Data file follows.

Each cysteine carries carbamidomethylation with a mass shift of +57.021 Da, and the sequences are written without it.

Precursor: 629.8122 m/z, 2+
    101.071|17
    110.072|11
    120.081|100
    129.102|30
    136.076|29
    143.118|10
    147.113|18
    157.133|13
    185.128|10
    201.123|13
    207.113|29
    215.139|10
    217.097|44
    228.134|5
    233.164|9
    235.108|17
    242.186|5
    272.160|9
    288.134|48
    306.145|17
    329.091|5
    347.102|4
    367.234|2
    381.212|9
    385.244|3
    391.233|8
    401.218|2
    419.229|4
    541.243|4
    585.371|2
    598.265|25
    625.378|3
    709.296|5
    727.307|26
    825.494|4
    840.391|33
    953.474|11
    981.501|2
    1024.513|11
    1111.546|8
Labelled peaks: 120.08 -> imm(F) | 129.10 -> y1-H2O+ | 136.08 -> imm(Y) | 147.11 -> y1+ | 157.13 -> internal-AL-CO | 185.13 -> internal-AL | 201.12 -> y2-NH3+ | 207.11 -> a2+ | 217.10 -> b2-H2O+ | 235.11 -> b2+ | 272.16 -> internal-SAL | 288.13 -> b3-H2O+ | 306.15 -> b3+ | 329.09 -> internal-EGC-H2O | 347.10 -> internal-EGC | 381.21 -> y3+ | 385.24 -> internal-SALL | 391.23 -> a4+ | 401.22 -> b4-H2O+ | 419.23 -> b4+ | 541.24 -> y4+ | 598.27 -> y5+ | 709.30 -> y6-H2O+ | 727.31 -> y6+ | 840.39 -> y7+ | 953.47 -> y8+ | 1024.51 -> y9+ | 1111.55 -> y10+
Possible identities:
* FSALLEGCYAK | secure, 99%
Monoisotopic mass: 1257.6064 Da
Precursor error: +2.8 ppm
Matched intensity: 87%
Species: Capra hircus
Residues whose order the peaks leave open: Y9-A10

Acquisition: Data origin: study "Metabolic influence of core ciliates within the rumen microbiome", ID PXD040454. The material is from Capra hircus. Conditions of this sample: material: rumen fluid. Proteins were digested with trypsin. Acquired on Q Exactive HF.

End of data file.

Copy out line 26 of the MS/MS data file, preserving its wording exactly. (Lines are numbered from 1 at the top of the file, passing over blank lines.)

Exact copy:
    381.212|9